Video produced by Sarah Plumridge.
The retina is not simply the innermost layer of the eye; it’s also a tissue with more than a hundred types of neurons that help the brain process visual surroundings.
“The retina we see in textbooks is a glorified camera,” said Gregory Schwartz, PhD, assistant professor of Ophthalmology and Physiology. “But that’s not even close to right. The retina is actually the most advanced image-processing machine in the world.”
With a recent five-year, $2.3 million grant from the National Institutes of Health, Schwartz aims to map out all the neural circuits through which the retina transmits information such as color, contrast, motion, direction and location. His findings could eventually inform clinical interventions for blindness, including sophisticated retinal prosthetics to restore vision.
“We want to reverse engineer the retina in part so that we can help others build an artificial one,” Schwartz said. “To do that, we need to figure out what all the cells in the retina do. Who is wired to whom?”
For example, there are 30 to 40 different output neurons in the retina called ganglion cells that stream information through the optic nerve to the brain, but many of them have not yet been functionally characterized.
“I want to know what kind of information each retinal ganglion cell is carrying,” he said.
Using mouse models, Schwartz’s lab stimulates circuits in the retina using their natural input – patterns of light – to record their natural output – electrical signals from the ganglion cells.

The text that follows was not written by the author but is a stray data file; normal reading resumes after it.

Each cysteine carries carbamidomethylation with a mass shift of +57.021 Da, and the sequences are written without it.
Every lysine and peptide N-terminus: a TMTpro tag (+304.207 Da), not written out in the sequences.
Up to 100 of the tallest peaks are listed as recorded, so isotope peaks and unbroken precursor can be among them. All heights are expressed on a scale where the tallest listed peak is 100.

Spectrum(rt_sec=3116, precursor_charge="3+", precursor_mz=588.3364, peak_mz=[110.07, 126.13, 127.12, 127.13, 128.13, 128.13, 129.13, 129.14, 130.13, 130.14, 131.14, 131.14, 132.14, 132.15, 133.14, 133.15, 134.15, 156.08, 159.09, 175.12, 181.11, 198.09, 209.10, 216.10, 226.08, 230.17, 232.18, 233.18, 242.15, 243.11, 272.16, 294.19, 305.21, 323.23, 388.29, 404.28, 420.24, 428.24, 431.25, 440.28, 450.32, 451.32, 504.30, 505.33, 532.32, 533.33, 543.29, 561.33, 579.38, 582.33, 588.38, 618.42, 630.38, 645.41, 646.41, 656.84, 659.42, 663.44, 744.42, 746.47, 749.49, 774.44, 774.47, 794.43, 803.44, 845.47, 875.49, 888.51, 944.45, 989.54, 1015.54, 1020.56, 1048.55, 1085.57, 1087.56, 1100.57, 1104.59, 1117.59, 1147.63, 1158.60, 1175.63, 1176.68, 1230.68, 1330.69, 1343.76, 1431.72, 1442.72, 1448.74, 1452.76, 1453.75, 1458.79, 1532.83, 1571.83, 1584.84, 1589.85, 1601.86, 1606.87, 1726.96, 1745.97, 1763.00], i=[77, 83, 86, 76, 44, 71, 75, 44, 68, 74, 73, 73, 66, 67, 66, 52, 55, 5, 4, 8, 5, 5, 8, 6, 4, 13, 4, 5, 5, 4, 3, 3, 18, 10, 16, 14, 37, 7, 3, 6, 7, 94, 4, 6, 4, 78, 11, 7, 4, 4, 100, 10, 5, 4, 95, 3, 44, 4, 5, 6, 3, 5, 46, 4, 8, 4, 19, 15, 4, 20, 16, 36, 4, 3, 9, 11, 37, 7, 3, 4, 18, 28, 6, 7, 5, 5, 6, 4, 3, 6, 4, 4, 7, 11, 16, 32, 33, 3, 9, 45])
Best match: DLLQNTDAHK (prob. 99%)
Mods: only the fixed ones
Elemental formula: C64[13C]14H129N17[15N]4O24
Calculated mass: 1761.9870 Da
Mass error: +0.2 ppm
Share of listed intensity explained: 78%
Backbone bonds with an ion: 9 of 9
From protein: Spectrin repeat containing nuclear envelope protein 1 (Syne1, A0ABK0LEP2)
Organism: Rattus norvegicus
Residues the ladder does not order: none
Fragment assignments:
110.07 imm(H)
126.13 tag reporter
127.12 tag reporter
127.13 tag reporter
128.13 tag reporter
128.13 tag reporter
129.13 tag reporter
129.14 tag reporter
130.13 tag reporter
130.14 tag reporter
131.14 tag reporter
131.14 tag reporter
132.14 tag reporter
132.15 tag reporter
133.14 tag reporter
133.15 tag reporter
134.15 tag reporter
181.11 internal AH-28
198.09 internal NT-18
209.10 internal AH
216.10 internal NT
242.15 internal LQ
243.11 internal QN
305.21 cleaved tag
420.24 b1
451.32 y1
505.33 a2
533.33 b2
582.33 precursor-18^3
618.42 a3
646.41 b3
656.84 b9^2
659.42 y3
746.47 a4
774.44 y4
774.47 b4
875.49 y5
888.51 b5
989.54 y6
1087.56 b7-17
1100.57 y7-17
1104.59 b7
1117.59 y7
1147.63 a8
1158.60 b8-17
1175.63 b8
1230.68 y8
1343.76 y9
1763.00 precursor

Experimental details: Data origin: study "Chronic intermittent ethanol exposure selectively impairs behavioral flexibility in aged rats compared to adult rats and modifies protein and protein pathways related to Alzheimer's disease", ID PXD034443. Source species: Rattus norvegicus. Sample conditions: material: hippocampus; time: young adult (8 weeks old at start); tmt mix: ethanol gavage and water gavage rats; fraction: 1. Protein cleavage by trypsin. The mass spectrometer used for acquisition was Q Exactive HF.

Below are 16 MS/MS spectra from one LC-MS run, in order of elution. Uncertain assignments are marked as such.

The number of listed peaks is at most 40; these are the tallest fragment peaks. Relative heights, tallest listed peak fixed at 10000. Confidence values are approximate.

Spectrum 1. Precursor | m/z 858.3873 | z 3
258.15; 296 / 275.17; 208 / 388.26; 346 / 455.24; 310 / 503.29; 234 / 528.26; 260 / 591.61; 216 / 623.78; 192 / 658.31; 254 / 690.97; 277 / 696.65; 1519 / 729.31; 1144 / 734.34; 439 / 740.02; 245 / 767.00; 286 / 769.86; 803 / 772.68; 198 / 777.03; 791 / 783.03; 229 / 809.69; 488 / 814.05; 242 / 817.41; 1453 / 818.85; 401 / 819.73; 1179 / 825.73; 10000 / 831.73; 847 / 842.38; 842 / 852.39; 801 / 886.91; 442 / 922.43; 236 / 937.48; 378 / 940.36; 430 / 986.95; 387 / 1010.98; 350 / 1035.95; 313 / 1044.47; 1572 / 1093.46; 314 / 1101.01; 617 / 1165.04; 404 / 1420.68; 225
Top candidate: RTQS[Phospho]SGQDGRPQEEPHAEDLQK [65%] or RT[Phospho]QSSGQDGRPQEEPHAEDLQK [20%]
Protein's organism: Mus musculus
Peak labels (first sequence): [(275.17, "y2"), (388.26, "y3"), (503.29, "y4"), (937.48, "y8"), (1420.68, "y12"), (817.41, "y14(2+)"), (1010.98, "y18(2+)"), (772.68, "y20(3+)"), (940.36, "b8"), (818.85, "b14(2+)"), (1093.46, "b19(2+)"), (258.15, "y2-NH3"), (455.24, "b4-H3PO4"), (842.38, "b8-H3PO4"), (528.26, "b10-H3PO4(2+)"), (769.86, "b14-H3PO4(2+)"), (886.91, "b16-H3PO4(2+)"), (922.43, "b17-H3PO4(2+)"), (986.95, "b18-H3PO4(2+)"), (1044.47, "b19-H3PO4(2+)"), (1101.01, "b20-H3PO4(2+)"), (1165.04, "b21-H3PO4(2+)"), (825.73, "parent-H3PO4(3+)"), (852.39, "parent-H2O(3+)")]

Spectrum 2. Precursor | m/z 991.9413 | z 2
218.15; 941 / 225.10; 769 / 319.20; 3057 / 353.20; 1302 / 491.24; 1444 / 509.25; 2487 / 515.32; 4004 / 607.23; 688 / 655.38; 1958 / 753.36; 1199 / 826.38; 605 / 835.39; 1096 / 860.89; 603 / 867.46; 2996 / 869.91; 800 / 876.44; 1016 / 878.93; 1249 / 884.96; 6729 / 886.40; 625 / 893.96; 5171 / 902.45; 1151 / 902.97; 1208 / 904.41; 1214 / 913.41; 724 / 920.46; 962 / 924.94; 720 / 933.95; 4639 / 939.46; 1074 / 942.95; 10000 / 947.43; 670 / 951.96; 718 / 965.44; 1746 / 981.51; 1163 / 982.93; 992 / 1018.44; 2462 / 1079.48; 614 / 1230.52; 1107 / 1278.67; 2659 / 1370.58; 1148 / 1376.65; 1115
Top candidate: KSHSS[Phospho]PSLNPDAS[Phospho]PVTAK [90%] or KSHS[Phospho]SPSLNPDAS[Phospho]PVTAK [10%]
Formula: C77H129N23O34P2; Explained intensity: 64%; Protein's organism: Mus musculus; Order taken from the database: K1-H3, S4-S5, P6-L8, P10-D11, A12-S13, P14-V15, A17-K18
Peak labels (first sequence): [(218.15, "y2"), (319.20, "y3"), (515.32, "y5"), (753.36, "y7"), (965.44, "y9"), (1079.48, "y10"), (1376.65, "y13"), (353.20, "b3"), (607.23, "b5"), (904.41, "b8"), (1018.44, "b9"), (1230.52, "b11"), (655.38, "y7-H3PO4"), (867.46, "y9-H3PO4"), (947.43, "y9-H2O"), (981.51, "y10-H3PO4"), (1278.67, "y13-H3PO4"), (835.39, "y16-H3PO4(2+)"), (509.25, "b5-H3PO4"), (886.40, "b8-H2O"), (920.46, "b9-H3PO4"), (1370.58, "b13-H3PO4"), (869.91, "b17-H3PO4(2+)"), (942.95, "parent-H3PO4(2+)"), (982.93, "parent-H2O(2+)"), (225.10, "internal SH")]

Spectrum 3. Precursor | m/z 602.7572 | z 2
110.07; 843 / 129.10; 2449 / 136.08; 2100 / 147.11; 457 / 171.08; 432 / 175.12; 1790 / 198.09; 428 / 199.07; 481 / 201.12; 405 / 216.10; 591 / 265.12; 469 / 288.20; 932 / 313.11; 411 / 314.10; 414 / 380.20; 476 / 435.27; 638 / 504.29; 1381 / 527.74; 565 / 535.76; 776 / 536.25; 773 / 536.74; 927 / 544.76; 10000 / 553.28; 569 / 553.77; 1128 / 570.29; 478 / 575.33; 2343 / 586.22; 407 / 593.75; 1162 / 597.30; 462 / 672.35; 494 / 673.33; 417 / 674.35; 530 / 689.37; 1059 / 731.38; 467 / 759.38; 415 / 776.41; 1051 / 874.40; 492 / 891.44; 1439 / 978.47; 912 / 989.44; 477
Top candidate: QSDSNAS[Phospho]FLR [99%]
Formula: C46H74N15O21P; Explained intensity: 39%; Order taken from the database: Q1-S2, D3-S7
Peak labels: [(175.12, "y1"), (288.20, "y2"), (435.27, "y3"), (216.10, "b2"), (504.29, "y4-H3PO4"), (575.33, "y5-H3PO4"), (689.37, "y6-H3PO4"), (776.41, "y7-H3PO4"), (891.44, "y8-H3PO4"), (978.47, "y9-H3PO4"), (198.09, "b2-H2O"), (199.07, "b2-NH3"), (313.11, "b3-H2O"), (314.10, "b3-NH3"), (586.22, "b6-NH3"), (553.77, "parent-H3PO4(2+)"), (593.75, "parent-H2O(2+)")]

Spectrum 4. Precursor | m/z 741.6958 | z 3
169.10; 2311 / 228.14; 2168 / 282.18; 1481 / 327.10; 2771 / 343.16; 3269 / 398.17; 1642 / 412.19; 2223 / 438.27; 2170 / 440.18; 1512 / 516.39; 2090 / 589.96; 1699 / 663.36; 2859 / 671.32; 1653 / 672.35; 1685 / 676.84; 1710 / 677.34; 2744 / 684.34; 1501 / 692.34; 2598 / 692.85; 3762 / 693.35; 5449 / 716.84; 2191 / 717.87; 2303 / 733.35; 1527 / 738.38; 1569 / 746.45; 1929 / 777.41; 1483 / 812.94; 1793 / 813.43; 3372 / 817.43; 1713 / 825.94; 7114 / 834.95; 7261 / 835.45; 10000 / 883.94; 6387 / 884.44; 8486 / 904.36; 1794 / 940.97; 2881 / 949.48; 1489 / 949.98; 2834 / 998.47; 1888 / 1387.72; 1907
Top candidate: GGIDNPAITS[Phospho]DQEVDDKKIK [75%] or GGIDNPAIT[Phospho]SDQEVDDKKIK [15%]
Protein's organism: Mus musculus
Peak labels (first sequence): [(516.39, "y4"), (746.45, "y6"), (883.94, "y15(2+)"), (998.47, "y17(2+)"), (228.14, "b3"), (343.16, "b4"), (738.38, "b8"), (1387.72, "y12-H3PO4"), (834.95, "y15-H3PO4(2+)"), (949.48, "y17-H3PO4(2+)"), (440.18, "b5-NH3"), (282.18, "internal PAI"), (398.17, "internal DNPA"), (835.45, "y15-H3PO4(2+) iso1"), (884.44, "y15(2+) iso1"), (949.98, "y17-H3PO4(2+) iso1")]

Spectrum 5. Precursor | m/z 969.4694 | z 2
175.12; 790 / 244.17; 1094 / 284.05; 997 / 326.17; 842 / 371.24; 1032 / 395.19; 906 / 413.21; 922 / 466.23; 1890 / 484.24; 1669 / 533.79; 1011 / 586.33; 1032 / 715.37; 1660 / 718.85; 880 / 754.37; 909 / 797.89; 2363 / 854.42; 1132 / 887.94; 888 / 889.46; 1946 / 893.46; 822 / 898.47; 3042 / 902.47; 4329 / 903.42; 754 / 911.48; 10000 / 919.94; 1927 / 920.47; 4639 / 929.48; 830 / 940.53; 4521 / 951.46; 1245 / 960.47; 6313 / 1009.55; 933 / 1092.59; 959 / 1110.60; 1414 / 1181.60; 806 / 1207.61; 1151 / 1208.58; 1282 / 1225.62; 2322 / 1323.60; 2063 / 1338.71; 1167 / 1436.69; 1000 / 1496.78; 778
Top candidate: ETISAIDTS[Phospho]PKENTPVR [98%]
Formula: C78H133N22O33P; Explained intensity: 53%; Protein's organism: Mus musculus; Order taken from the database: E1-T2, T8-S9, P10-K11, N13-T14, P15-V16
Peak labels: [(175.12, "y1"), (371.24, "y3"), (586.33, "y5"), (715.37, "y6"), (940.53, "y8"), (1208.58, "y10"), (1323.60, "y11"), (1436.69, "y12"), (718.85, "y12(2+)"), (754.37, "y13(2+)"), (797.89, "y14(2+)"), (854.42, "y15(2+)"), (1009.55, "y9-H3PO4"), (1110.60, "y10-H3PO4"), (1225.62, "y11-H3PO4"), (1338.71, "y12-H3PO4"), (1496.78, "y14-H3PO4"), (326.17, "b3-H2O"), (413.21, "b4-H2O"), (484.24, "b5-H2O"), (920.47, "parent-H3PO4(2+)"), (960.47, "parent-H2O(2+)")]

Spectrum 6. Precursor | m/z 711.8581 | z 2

“Stick an electrode anywhere in the brain, and you’ve got a hundred inputs and a thousand outputs. There’s no way you can identify everything,” Schwartz said. “A huge advantage of the retina is that the only important input is light, and the output is all in the optic nerve.”
Working with Amurta Nath, a PhD student in the Northwestern University Interdepartmental Neuroscience Program (NUIN), Schwartz recently discovered orientation-selective cells in the retina – neurons that tell the brain whether an object is oriented vertically or horizontally.
“It turns out there are two types of these cells – there aren’t ones for every orientation,” Schwartz said. “Neuroscientists Hubel and Wiesel won the Nobel Prize for discovering orientation selectivity in the cortex. Now we know that there’s a different parallel stream of orientation information that starts right in the retina.”
Members of his lab have also found cells that decrease their firing based on positive and negative contrast and, in an upcoming publication in Cell Reports, traced a circuit within the retina that is responsible for this property. They’re also on the hunt for cells that detect edges, sharpness and optic flow (patterns of motion).
Schwartz sees multiple applications for the results of his research. He hopes to improve retinal prosthetics – which already exist for some patients, but in crude forms – as well as diagnostics and therapies for impaired vision.
“Knowing more about how retinal circuits normally function will help us intervene when miswirings cause disease,” he said.
Additional members of Schwartz’s lab include postdoctoral fellows Jason Jacoby, PhD, Adam Mani, PhD, and Jillian Goetz, PhD, NUIN student Sam Cooler, Neurobiology graduate student Todd Appleby and lab manager Susan Wohlgenant.
This research is supported by grant 1DP2EY026770 from the National Eye Institute at the National Institutes of Health and a Research to Prevent Blindness Career Development Award.